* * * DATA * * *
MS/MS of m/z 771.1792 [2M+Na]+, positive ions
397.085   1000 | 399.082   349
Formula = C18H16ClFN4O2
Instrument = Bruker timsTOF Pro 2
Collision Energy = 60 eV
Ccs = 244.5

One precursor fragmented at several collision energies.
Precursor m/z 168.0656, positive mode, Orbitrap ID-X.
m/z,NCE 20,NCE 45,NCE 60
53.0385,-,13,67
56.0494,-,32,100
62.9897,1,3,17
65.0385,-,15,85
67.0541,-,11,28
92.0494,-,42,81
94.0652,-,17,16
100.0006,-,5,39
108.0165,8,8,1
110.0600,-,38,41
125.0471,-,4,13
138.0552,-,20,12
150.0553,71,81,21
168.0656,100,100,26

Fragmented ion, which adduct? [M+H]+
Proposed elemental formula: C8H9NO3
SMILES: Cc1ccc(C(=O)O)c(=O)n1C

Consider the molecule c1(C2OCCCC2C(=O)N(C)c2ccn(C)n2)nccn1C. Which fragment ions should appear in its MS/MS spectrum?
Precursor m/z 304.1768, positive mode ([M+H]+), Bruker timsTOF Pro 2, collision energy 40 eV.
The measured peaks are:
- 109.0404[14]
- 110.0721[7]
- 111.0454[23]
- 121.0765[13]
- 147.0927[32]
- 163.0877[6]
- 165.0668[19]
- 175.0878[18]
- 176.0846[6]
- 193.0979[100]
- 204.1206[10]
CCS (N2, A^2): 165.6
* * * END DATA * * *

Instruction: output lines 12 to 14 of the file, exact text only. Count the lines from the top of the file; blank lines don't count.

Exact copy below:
62.9897,1,3,17
65.0385,-,15,85
67.0541,-,11,28